The polygamous families living in Bountiful, B.C., shouldn’t be ripped apart because some in the community may have committed crimes, a lawyer for the isolated religious sect told court Wednesday.
Robert Wickett, who represents the Fundamentalist Church of Jesus Christ of Latter-day Saints, or FLDS, didn’t deny the allegations of abuse, child brides and human trafficking that have become central to the debate about whether polygamy should remain illegal.
Instead, Mr. Wickett said if some members of the community have committed crimes, only they should be punished for them.
“It is not the position of the church that criminal acts, including child abuse or other crimes, that may have been committed in the community are to be excused or condoned,” Mr. Wickett said during the final week of arguments in B.C. Supreme Court.
“This church, like any other, is comprised of a vast variety of people. Most are hard-working, law abiding citizens. Some may have committed crimes, but it would be wrong to visit the crimes of some upon an entire community.”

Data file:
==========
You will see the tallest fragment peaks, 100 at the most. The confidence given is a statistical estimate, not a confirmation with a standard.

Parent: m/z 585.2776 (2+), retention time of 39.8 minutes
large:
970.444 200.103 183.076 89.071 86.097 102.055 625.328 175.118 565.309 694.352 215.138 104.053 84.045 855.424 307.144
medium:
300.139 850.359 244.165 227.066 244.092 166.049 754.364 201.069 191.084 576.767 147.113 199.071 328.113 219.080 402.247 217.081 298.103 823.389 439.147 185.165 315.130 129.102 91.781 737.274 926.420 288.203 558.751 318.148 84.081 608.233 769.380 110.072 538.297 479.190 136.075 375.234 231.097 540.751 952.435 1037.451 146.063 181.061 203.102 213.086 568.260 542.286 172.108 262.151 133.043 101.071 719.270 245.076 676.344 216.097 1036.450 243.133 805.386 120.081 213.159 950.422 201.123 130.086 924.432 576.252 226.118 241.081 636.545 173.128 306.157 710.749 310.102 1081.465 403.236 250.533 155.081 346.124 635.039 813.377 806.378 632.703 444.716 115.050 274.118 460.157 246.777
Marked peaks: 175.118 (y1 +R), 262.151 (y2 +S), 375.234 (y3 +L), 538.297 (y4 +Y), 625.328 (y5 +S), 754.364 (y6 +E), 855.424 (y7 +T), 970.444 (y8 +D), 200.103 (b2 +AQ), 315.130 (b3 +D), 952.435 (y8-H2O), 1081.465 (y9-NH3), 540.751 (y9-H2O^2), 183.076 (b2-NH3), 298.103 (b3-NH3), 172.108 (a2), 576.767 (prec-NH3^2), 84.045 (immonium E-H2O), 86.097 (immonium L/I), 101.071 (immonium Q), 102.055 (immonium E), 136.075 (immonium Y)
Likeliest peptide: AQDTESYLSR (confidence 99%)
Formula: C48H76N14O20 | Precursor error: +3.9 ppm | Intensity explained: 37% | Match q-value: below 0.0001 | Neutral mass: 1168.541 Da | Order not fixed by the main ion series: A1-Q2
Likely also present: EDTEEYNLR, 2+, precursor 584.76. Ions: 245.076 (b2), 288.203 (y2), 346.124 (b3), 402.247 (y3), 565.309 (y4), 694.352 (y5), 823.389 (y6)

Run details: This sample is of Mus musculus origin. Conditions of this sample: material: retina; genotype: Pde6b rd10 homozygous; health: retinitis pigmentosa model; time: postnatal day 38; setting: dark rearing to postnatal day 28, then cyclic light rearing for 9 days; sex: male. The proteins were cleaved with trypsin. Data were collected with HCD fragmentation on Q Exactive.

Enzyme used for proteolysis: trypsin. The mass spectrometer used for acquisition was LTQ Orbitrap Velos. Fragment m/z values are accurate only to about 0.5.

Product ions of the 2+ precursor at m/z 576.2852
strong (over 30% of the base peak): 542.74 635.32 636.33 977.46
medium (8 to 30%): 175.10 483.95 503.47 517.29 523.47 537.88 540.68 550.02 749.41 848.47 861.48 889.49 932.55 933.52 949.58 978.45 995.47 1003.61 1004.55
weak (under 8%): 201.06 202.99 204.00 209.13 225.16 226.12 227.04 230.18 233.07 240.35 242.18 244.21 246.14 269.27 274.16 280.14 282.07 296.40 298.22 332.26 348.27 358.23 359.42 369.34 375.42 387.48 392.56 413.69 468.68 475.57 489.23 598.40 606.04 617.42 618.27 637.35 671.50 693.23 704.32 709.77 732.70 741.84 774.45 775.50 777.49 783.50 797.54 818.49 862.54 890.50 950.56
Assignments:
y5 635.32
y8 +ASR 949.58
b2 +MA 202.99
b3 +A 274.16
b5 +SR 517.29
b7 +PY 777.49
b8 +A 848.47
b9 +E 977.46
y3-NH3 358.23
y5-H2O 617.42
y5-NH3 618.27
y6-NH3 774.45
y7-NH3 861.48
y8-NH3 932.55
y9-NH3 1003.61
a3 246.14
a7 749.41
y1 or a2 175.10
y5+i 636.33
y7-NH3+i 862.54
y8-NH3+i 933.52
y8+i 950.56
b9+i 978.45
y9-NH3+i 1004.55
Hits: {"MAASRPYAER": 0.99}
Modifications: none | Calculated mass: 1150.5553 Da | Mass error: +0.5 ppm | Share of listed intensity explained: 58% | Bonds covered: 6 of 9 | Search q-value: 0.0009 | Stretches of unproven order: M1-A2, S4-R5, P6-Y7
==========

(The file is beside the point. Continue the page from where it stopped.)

The landmark case is examining whether Canada’s laws against polygamy are constitutional.
It was prompted by the failed prosecution in 2009 of two men from Bountiful, a community of about 1,000 people near Creston, B.C., not far from the Canada-U.S. border. Unlike the mainstream Mormon church, which renounced polygamy more than a century ago, followers of the FLDS believe plural marriage will benefit them in heaven.
The court has heard that about 100 residents of Bountiful are husbands and wives in polygamous marriages.
Mr. Wickett said if the law is upheld, those families would have two choices: they could either voluntarily end their marriages, in some cases separating children from their parents, or face criminal charges.